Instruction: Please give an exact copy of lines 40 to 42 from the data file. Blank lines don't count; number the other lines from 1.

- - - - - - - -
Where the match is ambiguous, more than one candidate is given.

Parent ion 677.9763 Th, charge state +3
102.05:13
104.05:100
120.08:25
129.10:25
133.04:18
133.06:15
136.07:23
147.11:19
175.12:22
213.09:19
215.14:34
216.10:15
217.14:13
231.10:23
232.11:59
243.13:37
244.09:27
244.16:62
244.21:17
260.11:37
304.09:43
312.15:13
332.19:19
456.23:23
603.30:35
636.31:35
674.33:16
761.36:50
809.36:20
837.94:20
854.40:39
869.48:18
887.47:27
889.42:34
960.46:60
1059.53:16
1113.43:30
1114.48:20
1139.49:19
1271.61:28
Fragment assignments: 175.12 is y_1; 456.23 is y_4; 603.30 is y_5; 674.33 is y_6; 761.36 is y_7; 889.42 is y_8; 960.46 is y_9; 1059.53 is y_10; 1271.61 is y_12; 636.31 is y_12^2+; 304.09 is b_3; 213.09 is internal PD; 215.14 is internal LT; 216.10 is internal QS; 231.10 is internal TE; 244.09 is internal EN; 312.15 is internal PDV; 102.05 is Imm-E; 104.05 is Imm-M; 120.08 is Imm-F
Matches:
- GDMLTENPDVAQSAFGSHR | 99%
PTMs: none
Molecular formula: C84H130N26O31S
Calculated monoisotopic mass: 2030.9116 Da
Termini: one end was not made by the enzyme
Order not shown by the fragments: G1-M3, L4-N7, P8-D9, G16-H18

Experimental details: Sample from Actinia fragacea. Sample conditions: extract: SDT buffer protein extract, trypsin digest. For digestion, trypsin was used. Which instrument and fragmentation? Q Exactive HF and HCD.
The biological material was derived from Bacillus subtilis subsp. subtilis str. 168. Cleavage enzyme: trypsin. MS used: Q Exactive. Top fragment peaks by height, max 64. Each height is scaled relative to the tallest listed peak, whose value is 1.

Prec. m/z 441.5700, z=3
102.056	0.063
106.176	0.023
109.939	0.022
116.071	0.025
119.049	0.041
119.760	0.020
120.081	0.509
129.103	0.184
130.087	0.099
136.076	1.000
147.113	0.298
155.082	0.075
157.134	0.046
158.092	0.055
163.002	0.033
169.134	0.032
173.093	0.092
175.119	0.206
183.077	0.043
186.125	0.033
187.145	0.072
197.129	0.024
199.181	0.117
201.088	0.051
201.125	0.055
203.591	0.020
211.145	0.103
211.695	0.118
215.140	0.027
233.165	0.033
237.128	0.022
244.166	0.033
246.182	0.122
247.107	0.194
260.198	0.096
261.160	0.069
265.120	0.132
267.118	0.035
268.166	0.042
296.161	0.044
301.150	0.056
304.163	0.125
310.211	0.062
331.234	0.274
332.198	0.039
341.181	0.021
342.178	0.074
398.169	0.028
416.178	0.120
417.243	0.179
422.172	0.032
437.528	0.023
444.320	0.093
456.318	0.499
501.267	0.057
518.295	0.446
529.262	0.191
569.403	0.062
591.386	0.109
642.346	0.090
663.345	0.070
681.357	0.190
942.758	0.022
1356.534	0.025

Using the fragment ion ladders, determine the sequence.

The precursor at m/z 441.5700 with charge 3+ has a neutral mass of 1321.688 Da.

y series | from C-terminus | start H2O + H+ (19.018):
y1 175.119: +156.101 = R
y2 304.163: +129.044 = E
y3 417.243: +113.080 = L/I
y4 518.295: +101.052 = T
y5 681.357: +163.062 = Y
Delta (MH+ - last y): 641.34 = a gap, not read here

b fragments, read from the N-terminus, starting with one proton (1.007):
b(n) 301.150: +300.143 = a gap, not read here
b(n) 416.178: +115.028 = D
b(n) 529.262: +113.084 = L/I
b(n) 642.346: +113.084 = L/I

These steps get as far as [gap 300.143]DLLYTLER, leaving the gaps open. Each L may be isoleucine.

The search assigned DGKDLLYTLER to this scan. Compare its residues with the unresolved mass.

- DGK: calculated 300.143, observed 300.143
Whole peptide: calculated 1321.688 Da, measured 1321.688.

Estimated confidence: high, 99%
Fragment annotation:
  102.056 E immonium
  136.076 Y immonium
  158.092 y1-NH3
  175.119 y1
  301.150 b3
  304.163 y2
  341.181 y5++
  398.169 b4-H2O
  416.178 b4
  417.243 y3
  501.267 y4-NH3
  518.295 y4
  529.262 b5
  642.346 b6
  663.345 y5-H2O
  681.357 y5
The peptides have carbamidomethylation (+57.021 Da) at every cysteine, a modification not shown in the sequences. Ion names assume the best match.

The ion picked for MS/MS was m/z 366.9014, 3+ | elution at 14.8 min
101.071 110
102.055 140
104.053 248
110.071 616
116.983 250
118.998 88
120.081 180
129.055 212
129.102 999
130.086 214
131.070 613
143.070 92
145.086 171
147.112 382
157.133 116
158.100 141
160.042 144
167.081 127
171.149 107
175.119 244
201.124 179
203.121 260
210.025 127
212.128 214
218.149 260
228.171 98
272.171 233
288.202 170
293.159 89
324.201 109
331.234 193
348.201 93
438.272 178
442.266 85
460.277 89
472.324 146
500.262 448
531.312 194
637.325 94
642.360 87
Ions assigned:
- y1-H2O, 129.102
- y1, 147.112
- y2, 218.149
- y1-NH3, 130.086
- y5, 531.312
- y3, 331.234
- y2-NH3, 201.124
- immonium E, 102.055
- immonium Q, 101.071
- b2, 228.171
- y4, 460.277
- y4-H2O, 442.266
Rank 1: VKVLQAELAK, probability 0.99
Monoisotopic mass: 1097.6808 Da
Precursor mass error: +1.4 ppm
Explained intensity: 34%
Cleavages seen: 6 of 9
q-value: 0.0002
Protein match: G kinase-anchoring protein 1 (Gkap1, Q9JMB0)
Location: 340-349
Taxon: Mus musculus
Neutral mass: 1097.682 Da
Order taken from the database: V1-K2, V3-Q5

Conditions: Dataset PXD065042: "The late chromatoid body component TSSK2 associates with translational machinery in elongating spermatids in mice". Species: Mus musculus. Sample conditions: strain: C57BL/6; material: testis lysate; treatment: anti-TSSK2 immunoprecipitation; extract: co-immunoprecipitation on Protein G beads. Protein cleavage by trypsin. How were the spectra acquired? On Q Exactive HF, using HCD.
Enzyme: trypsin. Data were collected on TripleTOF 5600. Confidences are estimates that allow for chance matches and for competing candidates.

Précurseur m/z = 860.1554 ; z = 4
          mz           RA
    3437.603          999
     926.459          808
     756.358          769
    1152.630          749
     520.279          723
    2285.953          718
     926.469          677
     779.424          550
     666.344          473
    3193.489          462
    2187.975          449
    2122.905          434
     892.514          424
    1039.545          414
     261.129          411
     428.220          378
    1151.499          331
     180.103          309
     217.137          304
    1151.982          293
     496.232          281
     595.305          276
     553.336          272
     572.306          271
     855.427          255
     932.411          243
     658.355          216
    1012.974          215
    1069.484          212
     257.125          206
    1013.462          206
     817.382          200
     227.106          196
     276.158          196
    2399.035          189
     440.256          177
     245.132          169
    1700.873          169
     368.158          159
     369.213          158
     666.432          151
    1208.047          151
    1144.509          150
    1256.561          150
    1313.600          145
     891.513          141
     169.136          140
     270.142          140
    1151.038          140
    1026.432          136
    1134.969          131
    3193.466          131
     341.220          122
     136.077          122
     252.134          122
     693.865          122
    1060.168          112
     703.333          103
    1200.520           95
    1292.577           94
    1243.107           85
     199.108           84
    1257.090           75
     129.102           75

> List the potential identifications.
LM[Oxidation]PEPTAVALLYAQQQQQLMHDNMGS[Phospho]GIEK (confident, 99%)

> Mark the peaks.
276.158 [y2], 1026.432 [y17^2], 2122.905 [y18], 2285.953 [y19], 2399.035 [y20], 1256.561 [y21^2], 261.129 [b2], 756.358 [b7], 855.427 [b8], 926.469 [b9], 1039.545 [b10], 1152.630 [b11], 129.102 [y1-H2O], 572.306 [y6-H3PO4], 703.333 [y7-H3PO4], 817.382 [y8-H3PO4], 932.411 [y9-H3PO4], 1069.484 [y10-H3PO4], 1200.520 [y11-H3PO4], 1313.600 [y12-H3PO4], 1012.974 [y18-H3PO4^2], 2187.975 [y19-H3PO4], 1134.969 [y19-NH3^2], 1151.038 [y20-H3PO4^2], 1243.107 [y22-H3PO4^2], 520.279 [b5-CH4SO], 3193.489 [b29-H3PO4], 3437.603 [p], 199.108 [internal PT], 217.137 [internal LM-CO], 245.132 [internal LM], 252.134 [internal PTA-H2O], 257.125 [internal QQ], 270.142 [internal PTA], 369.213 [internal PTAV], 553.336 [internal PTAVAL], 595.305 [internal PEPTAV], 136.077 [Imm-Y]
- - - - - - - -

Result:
1114.48:20
1139.49:19
1271.61:28